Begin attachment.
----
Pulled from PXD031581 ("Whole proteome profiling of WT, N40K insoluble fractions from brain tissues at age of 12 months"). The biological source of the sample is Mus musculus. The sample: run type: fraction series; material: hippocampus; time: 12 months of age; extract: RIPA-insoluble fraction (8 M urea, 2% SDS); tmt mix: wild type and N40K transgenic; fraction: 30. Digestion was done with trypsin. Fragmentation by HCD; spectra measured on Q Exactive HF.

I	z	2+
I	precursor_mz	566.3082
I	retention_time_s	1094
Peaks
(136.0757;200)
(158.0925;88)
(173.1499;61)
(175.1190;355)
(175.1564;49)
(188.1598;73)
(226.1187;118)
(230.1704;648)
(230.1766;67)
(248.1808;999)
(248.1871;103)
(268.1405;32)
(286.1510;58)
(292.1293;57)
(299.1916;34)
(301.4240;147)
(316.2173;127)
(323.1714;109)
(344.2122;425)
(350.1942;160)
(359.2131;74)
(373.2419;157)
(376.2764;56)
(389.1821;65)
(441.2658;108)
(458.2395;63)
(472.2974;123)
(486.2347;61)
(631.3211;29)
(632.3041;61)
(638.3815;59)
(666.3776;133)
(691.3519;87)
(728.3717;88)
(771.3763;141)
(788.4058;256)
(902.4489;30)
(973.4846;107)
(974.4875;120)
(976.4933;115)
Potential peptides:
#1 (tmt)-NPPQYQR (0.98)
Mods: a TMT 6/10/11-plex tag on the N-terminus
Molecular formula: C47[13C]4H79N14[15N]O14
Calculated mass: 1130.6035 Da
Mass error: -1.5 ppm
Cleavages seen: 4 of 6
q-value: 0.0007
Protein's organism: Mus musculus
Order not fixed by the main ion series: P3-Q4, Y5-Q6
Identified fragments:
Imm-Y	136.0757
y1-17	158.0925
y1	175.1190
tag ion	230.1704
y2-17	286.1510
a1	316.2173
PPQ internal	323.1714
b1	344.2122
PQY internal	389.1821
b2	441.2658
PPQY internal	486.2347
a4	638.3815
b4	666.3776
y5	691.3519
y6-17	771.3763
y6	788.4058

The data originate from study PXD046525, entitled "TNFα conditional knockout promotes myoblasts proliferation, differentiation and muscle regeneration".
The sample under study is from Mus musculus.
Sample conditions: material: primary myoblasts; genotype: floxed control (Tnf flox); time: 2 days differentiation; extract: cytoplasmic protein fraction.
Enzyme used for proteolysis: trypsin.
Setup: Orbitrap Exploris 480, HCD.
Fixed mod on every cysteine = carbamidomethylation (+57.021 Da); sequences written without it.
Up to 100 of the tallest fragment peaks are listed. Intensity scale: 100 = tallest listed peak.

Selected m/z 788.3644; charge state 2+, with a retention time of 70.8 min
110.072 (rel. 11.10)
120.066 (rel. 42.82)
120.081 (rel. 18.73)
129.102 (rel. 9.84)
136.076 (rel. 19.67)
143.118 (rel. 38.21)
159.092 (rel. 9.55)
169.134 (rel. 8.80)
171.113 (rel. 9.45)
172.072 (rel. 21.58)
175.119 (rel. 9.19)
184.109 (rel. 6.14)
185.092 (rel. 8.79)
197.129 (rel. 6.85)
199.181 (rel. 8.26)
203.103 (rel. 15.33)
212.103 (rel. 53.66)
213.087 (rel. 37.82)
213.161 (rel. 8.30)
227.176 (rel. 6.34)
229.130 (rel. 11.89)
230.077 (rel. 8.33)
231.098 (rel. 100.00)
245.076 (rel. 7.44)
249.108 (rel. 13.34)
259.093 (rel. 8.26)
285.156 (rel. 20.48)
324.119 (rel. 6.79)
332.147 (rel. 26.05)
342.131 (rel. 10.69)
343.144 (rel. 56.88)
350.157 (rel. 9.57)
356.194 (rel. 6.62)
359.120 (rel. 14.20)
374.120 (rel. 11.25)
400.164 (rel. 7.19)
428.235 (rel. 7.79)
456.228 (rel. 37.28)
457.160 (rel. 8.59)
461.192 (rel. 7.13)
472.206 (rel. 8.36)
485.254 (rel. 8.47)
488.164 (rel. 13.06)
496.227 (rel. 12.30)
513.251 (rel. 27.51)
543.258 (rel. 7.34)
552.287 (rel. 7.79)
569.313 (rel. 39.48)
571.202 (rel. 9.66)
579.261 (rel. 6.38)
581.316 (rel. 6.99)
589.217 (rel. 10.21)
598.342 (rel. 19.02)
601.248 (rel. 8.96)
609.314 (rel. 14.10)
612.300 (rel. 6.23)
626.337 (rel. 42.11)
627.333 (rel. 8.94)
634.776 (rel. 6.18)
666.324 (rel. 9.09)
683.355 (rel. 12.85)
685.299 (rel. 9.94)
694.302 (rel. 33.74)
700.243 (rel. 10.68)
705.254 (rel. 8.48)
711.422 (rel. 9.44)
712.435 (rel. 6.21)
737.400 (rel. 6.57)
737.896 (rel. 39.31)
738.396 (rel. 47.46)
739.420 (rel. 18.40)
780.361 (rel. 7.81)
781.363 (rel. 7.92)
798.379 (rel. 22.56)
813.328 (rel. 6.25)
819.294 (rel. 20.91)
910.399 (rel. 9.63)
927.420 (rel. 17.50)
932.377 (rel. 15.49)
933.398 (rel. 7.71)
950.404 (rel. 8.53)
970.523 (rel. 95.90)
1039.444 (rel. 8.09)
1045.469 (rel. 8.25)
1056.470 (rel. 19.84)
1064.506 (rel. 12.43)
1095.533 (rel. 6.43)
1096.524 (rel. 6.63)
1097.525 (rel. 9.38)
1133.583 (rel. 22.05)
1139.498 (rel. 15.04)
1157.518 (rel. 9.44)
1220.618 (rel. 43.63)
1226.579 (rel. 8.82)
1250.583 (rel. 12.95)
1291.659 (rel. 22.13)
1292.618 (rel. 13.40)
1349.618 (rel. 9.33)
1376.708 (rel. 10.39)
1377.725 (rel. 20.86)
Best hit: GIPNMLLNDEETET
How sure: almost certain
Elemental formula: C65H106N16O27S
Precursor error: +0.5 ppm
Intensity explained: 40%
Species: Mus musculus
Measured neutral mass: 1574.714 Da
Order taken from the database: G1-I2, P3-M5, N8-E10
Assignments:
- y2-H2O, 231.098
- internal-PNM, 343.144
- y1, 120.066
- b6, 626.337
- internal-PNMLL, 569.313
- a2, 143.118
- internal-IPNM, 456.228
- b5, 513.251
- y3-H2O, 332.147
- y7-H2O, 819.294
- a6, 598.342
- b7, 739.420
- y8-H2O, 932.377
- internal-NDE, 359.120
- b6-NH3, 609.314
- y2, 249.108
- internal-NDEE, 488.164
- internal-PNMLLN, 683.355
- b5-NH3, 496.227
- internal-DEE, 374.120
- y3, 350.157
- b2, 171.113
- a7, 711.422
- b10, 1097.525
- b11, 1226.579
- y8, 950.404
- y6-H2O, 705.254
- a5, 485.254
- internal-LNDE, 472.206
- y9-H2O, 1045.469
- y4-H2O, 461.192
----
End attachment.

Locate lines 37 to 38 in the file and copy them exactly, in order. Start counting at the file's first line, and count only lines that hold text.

(666.3776;133)
(691.3519;87)